This opinion will be unpublished and
may not be cited except as provided by
Minn. Stat. § 480A.08, subd. 3 (2002).
STATE OF MINNESOTA
IN COURT OF APPEALS
Lake Minnetonka Hardware, Inc.,
d/b/a Shorewood True Value Hardware,
Filed June 15, 2004
Hennepin County District Court
File No. PI 02-002210
Robert E. Wilson, Roger D. Poehls, Robert Wilson & Associates, 404 Third Avenue North, Suite 201, Minneapolis, MN 55401 (for respondent)
Mark Scholle, Scholle Law Firm, Ltd., 8742 Leeward Circle, Eden Prairie, MN 55344-4031 (for appellant)
Considered and decided by Peterson, Presiding Judge, Anderson, Judge, and Crippen, Judge.
This appeal occurs in a personal injury suit arising from a fall in a hardware store. Appellant challenges the trial court’s denial of its motion for judgment notwithstanding the verdict (JNOV) that both parties were 50% at fault. Because the jury was permitted to review the evidence as presented and could reasonably infer appellant’s constructive knowledge of a dangerous condition, we affirm the denial of appellant’s motion.
Respondent Terry Paetzel entered appellant’s hardware store, Shorewood True Value Hardware, in March 2001 to purchase a cleaning supply. After being in the store for only three to seven minutes, she tripped over a misplaced, two-foot high, 50-pound bag while walking backwards. She never saw the misplaced bag on the floor. As a result of her fall, she broke her hip.
A store cashier who witnessed the accident testified that the first time she saw respondent and the misplaced bag was only moments before respondent backed up and fell over the bag. The cashier testified that she had no time to shout a warning to respondent. The cashier does not know how the bag came to be misplaced, although photographs in the record indicate the clarity of the cashier’s view of the bag’s location.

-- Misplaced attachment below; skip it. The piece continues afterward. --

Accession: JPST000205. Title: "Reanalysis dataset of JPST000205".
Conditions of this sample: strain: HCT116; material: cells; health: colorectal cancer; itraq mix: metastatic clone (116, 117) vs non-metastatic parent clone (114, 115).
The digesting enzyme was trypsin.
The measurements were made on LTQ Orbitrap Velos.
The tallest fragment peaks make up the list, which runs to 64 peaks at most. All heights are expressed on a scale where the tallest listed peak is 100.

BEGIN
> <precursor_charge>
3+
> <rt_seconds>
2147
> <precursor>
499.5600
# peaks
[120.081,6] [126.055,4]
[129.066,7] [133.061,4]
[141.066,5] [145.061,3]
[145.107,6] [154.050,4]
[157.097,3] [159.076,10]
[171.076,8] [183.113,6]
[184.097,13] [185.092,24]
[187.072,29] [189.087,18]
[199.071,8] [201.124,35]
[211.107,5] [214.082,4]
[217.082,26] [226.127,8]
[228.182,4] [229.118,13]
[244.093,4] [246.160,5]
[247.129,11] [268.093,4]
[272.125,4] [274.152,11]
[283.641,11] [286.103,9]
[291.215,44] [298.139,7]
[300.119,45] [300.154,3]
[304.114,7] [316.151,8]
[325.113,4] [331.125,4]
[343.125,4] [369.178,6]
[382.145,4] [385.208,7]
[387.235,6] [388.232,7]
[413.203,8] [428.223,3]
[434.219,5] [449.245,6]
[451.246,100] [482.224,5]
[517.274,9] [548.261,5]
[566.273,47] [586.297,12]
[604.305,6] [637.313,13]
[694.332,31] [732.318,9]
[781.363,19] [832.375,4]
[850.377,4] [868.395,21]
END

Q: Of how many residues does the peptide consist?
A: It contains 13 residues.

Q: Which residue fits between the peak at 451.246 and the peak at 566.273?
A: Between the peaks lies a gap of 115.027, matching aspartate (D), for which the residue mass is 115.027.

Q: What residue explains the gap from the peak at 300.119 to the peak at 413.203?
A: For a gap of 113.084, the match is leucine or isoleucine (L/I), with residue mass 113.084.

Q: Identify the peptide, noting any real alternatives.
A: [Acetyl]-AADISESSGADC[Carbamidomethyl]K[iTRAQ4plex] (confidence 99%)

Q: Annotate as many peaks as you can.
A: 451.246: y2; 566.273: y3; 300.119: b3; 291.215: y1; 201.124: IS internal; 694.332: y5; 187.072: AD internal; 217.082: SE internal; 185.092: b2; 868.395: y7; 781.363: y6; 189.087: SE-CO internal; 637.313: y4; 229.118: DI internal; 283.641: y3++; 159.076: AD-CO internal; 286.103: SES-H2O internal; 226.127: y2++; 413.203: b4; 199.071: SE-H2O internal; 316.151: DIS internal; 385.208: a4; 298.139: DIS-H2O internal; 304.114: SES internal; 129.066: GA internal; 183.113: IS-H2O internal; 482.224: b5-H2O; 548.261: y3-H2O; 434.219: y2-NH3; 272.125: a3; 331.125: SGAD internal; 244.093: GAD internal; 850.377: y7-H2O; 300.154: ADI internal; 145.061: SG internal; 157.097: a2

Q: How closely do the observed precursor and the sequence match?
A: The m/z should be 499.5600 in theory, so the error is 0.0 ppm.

The store manager testified that he hired an investigator to take photographs and statements and to recreate the scene of the accident. Although the store cashier provided a statement outlining her version of the accident shortly after it happened, that statement was not provided to respondent despite discovery requests, and the store manager testified that he has not been able to find the cashier’s initial statement in any store files. In addition, the store manager does not recall meeting with the investigator or being asked to save any surveillance videotapes from that day’s events. Any surveillance videotape of the accident was destroyed in the ordinary pattern of reuse after 30 days had passed from the day of taping.
Counsel for respondent stated that the videotape was indirectly requested through discovery and interrogatories by the request for “any photographs, films, videotapes.” The first time the store manager claims he heard about the relevance of any surveillance videotape was during his deposition in December 2002, almost two years after the accident. There is no evidence indicating whether the investigator or any store employee saw the videotape before its destruction. The cashier testified that she was never asked to watch a surveillance tape of the events of that day.